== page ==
FARMINGTON — The police department has five positions to fill and finding candidates is a challenge, Police Chief Kenneth Charles told selectmen Tuesday night, June 22.

“Sgt. (Edward) Hastings (IV) has moved on, he resigned to take a position with the fire marshal’s office,” he said. “With the retirement of school resource officer Bridgette Gilbert, that’s another key position that requires a particular skill set to satisfactorily fill.”

Also vacant are a detective and two patrolmen positions.

“At the same time, I still do have one candidate in the late stages of the application process,” Charles said. “I’m hoping he’ll finish soon. To speed that process along we’re going to sponsor a law enforcement pre-service academy.”

Two phases are involved, an online phase first then a second in-person phase.

“We’ll host a phase II class,” Charles said. “It will be awhile before the Maine Criminal Justice Academy offers it. We have the curriculum, the resources and we’re going to provide the training here.”

A similar class was held about a year ago resulting in an employee, he said.

“I don’t know if it will this time, we’re doing what we can to recruit,” Charles said. “I know you’ve been talking about firefighters for a super long time. The pain you have felt for so long Chief (Bell) is the pain we’re dealing with at this point, particularly in Farmington.”

An article on law enforcement in the state of Maine was shared with selectmen by Charles.

“I’d like to think were not in the same position as those in that article: Fort Kent, Millinocket and some others,” he said. “We’re deeply concerned at this point. All agencies throughout Maine are struggling to keep their numbers up. At the same time, we want to keep standards up, minimum standards are required.”

Background checks, criminal history/record, the polygraph process and fitness requirements were noted.

“It’s all things we can’t compromise,” Charles said. “I personally will not compromise for my department, for Farmington. It’s getting harder and harder to find applicants.”

Farmington is budgeted for 13 officers. Charles said he is working with the bargaining unit to adjust some of the agreements for requirements for staffing. There is a 40 minute contractual response time that he would like to expand with the hope of expanding the applicant pool, he said.

Ten years ago or so, that response time was 15 minutes and you had a full department then, Charles noted.

“We don’t have a full department, it’s edging closer to 50%,” he said. “We need to do what we can to bring in applicants and will have to deal with that emergency response in some other way.”

Sign-on bonuses, recruitment incentives approved by selectmen in March haven’t been used yet, but give flash to attract attention, Charles said.

“All departments in the state are pulling from the exact same pool of applicants,” Charles said. “It tends to be the smaller communities that lose out. We can’t touch the benefits of a Bangor, Maine which just increased their contract.”

“How far off is your pay scale,” Selectman Scott Landry asked.

“For big cities it would be a few dollars off per hour,” Charles replied. “We’re trying to sell quality of life here.”

Developing seniority, longevity at a department is a lot to leave, he noted. If people are leaving they’re not going from bigger to smaller departments, he added.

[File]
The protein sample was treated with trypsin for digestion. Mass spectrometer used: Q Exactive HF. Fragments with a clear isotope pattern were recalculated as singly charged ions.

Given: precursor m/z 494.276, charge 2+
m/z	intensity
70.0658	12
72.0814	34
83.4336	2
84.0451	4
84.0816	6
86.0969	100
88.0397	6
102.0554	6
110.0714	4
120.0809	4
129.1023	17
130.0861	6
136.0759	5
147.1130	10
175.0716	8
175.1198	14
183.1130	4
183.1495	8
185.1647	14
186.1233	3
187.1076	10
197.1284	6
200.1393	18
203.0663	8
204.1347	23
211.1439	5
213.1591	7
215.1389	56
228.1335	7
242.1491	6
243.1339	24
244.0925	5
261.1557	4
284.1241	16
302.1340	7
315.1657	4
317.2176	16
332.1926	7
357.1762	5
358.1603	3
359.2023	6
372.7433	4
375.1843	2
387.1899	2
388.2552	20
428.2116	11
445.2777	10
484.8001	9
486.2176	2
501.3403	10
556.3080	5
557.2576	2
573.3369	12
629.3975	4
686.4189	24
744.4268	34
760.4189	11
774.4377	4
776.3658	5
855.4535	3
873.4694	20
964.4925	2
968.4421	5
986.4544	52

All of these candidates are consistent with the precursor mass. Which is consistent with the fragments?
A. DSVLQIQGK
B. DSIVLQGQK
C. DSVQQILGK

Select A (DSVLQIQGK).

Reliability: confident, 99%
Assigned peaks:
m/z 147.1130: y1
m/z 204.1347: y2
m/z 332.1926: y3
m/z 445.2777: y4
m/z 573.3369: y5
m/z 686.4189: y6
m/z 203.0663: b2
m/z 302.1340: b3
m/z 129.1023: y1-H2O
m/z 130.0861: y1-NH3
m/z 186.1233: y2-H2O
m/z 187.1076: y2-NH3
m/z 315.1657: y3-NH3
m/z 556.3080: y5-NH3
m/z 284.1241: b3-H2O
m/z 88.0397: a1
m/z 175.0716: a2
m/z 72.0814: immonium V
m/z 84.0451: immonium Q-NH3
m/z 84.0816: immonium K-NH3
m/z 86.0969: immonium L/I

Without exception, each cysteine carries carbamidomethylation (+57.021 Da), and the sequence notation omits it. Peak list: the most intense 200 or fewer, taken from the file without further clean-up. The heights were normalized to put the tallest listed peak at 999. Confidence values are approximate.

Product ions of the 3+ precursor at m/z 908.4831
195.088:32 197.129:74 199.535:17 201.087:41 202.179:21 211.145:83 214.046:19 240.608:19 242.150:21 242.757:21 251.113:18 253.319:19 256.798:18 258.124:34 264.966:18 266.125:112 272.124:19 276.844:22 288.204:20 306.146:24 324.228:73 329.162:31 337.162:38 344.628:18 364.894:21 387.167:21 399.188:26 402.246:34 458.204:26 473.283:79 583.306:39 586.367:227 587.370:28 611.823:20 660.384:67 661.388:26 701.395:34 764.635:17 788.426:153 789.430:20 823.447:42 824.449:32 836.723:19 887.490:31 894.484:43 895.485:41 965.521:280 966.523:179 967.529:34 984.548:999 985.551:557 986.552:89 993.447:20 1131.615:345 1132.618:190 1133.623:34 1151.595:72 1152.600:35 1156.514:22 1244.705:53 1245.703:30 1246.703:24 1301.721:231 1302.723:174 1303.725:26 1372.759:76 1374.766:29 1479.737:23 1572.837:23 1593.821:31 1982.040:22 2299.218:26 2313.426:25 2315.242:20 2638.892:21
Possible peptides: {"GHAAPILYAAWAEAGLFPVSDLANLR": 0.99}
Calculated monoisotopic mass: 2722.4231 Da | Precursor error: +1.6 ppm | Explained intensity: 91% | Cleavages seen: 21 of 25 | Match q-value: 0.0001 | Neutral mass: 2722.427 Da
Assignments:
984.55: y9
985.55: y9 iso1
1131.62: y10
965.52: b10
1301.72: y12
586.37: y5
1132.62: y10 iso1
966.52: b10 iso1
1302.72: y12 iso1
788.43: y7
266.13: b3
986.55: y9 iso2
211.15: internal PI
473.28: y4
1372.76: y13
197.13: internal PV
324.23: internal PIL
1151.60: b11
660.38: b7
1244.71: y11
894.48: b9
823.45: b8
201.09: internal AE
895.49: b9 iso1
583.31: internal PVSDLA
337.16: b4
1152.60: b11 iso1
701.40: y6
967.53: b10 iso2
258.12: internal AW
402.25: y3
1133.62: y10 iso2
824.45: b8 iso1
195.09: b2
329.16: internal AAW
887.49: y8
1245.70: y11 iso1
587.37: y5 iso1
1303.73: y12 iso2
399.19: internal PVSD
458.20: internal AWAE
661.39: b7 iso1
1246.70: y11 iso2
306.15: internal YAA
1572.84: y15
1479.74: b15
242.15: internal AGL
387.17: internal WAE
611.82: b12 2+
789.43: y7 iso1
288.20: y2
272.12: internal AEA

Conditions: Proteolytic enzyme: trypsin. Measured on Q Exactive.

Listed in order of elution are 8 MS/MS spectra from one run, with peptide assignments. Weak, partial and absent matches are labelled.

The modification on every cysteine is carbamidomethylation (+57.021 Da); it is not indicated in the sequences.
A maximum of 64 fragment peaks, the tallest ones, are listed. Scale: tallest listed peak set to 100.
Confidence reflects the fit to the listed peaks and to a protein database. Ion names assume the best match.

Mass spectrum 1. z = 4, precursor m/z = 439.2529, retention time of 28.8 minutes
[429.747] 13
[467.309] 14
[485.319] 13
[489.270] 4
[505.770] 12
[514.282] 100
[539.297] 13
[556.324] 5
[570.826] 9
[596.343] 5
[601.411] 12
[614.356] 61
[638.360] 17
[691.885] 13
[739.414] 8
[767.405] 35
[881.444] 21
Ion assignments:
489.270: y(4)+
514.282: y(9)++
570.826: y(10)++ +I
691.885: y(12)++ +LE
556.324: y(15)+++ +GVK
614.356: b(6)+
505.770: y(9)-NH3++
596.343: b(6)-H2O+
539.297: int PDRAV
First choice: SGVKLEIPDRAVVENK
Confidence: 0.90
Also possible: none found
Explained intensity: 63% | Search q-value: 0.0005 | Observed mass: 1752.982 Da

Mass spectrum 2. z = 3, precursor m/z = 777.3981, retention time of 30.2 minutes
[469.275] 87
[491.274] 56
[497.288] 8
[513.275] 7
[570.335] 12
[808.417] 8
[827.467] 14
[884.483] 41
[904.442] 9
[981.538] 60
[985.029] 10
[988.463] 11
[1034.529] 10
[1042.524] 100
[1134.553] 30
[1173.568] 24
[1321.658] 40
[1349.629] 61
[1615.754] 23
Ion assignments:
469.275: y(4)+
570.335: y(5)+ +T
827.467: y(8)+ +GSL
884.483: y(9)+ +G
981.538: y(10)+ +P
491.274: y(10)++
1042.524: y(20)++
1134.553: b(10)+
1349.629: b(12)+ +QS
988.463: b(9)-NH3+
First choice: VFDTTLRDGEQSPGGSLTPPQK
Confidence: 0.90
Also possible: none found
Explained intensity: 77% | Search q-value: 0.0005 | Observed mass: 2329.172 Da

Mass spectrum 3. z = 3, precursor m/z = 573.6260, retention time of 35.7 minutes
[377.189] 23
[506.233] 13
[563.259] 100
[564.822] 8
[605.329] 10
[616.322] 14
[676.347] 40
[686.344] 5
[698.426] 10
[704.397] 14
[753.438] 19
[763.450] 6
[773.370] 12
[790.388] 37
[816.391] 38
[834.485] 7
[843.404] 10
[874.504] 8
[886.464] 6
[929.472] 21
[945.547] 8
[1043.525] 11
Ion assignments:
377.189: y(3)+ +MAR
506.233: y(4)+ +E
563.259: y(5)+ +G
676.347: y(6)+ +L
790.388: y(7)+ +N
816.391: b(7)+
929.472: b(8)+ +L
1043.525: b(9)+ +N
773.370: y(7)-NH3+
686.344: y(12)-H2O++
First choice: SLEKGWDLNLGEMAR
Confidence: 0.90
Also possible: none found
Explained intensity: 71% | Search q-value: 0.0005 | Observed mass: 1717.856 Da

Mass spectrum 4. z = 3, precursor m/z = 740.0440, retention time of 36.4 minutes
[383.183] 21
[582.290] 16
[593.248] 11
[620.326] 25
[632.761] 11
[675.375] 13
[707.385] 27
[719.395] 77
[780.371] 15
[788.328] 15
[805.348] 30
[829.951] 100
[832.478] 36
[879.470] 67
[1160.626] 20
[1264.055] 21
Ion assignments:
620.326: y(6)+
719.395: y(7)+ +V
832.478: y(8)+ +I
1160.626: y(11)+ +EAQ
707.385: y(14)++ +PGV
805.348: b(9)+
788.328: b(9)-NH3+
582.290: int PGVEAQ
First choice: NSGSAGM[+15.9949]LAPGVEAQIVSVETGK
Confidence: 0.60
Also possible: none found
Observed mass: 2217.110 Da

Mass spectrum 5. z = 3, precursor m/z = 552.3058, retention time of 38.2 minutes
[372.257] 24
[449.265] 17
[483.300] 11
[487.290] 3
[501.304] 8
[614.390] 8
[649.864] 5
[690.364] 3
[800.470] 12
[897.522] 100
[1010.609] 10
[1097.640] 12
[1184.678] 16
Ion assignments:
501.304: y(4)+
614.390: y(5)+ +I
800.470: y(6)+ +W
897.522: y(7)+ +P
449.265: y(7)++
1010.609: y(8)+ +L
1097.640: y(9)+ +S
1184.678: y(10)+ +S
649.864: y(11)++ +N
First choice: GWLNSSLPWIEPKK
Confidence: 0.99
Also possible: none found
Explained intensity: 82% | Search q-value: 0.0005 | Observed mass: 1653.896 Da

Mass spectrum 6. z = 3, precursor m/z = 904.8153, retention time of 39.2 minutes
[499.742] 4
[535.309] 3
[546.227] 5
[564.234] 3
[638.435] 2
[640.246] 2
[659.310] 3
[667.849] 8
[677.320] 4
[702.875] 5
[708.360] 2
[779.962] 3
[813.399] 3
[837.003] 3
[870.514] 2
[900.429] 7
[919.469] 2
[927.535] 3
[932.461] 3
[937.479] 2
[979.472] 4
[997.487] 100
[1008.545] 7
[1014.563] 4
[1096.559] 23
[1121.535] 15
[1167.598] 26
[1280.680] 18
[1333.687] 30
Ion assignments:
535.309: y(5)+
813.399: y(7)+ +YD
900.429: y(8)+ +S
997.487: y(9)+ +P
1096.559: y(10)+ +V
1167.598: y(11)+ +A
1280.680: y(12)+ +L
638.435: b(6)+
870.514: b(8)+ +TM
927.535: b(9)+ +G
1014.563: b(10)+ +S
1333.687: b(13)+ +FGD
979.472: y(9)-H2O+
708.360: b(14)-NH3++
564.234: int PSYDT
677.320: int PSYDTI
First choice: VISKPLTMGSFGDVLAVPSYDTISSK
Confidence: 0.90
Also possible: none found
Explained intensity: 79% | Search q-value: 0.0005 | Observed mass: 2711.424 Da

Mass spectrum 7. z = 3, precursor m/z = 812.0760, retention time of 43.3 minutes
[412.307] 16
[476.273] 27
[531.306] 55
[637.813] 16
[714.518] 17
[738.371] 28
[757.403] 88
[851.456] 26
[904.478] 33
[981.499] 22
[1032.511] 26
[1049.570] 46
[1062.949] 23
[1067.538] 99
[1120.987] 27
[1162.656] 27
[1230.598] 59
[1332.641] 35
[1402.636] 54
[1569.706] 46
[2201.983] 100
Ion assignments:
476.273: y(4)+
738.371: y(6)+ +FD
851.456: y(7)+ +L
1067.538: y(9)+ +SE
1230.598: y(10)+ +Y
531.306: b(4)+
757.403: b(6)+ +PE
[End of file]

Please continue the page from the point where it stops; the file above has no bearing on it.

Departments are also losing staff to state jobs, state police and the fire marshal’s office, Charles said.

“We’re several dollars off from those agencies,” he noted. “Those are agencies where people can go and they’re not working overnight shifts. They’re home while our guys are pounding the pavement.”

The controversy over officers’ use of force, all the other issues that have negatively impacted the nation itself has tarnished people’s ideas of a career in law enforcement, Selectman Stephan Bunker said.

“I tell a lot of people this is a department that is well supported by the board, town government and the town itself,” Charles said. “This is a good place to be in law enforcement. Nobody wants to work in service anymore.”

Jay, Farmington and Wilton are the only Franklin County towns with 24 hour police coverage.

“It’s important,” Charles said. “I don’t think it’s something we can compromise. The demand on officers is getting greater and greater. Cases where they’re being asked to respond to, to investigate are becoming more involved.”

COVID-19 has resulted in significant increases in the number of juveniles in schools officers are dealing with criminally, as runaways or in crisis, he noted.

Approaching the University of Maine Farmington is one suggestion Charles has.

“There are a lot of people graduating with degrees that are very transferable to law enforcement,” he said. “Psychology majors, 75% of what we do is directly involved with the psychology of the person and being able to work with them. I think that is one piece.”

“The benefit of having their own cruiser must be a decent carrot,” Selectman Michael Fogg said.

“It is,” Charles said. “Cops like shiny things, new quality equipment that’s their own they can be proud of. When cruisers were shared…it becomes a morale issue. I’m very impressed with how they’re taking care of the cruisers. They take pride in them.”

It is the little things that sometimes mean a lot, he added.

When asked, Charles said the sheriff’s department has two positions to fill. One is a new position for the townships, the other is for a detective to replace Charles.

When extra hands are needed, Charles reaches out to the sheriff’s office. The state police are another option, he said.

Charles was thanked for his efforts by Selectman Chairman Matthew Smith. He spoke of his nephew, a police chief in Minnesota dealing with the same things.

“It’s a struggle for all,” Charles said. “I know we’re not the only ones.”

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